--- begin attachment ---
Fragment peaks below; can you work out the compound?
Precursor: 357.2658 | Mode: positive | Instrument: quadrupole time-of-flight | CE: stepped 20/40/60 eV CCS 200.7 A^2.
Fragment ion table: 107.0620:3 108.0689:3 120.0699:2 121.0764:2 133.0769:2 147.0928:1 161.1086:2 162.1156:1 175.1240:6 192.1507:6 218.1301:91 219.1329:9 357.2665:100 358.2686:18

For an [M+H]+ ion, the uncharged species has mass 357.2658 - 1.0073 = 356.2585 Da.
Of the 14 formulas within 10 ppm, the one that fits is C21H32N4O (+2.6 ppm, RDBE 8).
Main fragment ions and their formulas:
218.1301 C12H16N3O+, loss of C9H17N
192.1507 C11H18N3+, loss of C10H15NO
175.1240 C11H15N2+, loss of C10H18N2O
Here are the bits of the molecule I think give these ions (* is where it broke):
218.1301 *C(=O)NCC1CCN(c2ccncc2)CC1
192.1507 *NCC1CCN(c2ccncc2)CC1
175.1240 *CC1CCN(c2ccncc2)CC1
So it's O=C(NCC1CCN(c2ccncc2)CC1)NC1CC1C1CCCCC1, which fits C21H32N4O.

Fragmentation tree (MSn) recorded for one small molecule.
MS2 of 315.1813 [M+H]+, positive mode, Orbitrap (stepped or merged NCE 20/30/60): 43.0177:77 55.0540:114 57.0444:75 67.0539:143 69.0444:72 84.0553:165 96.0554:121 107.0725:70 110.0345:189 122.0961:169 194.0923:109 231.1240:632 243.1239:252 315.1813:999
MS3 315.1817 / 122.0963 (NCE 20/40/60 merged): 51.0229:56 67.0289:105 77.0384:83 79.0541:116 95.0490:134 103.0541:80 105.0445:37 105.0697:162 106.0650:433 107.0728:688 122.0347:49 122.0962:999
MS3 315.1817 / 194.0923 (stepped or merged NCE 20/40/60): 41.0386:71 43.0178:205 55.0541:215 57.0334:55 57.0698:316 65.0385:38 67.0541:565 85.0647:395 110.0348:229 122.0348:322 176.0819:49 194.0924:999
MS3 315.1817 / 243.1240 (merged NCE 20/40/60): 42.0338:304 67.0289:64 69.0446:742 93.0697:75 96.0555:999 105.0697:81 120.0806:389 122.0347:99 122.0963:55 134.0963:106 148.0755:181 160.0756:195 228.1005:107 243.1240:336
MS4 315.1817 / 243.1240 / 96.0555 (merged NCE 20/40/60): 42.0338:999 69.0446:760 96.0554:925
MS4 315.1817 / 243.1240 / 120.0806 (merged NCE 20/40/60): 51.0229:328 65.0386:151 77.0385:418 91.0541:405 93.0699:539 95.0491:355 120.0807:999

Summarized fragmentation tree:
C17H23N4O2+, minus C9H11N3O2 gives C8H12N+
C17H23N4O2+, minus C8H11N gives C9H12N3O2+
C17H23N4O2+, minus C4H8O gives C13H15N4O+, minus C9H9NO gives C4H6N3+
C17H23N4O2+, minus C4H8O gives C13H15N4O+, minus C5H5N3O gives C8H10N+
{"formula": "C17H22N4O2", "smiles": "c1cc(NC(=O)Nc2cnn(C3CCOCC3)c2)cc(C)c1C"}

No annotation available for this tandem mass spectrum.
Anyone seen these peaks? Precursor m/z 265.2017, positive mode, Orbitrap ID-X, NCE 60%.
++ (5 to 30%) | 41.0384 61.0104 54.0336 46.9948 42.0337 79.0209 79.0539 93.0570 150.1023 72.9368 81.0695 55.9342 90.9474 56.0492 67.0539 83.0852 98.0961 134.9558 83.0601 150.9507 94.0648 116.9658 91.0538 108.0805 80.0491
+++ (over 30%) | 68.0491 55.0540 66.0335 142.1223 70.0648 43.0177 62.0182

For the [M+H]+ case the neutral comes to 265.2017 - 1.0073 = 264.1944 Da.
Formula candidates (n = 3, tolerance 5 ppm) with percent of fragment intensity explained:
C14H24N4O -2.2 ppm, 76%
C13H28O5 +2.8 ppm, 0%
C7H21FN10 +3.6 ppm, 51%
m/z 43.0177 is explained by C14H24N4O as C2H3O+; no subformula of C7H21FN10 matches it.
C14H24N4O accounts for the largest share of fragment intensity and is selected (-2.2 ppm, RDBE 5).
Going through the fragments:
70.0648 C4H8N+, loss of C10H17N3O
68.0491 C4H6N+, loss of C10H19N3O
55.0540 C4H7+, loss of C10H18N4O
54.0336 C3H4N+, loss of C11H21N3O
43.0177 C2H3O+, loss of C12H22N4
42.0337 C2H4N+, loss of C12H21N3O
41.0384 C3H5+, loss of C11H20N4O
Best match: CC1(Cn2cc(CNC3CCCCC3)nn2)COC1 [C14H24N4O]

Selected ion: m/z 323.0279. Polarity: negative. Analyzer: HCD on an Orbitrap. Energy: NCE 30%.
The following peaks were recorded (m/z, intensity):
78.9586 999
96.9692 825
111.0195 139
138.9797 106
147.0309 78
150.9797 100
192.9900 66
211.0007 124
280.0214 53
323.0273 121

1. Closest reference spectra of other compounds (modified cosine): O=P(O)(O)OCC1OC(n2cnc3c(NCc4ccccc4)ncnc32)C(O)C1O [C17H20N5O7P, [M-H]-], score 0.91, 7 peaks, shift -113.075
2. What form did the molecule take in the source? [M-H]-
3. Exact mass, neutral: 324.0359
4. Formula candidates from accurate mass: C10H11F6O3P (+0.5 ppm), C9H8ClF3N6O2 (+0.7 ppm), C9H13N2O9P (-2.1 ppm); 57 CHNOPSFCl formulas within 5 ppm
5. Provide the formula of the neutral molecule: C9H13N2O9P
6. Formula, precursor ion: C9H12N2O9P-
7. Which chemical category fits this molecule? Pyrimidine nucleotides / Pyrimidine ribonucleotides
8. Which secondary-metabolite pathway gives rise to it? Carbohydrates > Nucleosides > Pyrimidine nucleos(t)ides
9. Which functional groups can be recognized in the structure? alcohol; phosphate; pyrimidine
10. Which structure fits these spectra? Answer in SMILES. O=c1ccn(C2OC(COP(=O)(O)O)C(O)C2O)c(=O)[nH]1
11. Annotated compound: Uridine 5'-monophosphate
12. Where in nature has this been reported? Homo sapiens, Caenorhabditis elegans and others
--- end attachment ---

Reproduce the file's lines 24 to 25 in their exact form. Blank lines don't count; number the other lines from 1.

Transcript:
C17H23N4O2+, minus C8H11N gives C9H12N3O2+
C17H23N4O2+, minus C4H8O gives C13H15N4O+, minus C9H9NO gives C4H6N3+